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Comment Scroogle is back to normal (Score 1) 281

Scroogle is back. Thanks to the help from three Scroogle users, I learned that there is a way to access that same simple interface with an extra parameter in the URL by using (that param is &output=ie), instead of through the former static page without the extra parameter. It appears that both methods amount to the same thing.

I apologize for the title, "Scroogle has been blocked." It was in an old template, afterwhich the program went on to read a current text file. In the future it will read, "Scroogle is having problems with Google." We were IP blocked by Google more than once a couple years ago, but not all of our servers were blocked at the same time and we rerouted traffic, so no one noticed. We got those blocks lifted by Google within a few days.

-- Daniel Brandt, Scroogle programmer and sysadmin; president of nonprofit public charity Public Information Resarch, Inc., owner of

Comment It started at the University of Michigan (Score 1) 3

The Justice Department should also send a Civil Investigative Demand (CID) to the University of Michigan. It's a public University, but all negotiations with Google were subject to nondisclosure requirements. That's the place where Google's book-grabbing arrogance, and the acquiescence by public-sector librarians, began in 2004. It took a freedom of information request under Michigan state law to even get a copy of the contract out of the University. In it, we learned that Google indemnified the University against all legal threats that may arise from the University's agreement to hand over all their copyrighted books to Google's scanners. Google now claims that the Settlement in nonexclusive, but that's only true if you have billions in the bank and can make the sorts of guarantees that Google made to the University of Michigan. You can read about this at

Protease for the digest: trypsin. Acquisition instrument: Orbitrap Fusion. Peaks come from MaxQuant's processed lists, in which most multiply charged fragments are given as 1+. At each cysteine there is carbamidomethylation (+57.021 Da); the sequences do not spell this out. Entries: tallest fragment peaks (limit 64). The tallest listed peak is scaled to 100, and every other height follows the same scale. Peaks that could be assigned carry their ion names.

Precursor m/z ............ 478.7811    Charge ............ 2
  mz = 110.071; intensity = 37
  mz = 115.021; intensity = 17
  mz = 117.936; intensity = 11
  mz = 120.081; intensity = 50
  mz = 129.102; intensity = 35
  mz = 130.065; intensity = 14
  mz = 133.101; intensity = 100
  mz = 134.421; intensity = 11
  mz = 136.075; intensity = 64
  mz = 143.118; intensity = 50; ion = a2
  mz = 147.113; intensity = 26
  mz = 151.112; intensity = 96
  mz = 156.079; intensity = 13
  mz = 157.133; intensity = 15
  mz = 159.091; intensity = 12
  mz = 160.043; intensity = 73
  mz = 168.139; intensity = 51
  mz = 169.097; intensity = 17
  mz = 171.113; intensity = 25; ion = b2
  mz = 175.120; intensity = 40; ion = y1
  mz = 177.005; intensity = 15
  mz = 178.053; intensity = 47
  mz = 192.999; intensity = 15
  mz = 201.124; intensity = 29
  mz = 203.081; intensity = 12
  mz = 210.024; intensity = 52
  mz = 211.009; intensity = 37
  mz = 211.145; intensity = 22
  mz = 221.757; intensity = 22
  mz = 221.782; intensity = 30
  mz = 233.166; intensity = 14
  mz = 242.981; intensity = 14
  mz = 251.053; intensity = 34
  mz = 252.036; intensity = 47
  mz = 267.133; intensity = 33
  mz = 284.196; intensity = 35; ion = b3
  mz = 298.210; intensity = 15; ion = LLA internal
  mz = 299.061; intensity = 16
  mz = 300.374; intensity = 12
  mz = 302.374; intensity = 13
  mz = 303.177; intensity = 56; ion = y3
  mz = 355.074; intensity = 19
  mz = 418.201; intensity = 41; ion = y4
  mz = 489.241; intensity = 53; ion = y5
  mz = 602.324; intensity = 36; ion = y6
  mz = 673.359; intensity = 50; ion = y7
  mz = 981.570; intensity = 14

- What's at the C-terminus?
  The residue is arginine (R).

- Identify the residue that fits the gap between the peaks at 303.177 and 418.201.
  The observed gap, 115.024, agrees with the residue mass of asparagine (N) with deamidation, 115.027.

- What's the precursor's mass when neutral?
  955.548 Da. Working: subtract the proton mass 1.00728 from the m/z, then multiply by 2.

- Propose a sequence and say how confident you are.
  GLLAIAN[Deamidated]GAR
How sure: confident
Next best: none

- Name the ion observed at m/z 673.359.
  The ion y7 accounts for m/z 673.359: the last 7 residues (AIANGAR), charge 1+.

Submission + - SPAM: DOJ Turns Up the Heat on Google's Book Deal 3

narramissic writes: "It appears that after its initial review of a deal that would settle a lawsuit publishers and authors filed against Google over the latter's book search engine, the DOJ is leaning toward challenging the proposed settlement. The Wall Street Journal and The New York Times reported late Tuesday that the DOJ is now sending civil investigative demands (CIDs) to organizations involved in the deals, a more formal approach than its initial information-gathering efforts. But Authors Guild Executive Director Paul Aiken said the fact that the DOJ is reviewing the proposed settlement isn't surprising, considering Google is involved: 'Any big deal that involves Google is going to get a look from the Justice Department.'"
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